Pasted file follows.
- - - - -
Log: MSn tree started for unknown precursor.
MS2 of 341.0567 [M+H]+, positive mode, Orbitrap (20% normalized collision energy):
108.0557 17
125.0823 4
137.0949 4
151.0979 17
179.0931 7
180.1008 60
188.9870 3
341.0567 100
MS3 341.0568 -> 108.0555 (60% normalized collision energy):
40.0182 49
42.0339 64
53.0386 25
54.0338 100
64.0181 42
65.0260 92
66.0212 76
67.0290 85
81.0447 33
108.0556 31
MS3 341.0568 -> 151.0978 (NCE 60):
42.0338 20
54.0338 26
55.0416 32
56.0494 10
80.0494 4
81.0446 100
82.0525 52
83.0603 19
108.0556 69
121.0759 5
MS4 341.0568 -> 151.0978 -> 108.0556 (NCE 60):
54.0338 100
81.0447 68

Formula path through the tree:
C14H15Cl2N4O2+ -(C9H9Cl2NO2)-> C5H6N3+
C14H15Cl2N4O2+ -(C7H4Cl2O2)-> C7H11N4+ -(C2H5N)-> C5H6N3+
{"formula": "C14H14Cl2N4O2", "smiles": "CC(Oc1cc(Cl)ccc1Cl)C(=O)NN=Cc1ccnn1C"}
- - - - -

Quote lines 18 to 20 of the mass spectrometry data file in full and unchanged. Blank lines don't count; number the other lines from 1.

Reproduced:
66.0212 76
67.0290 85
81.0447 33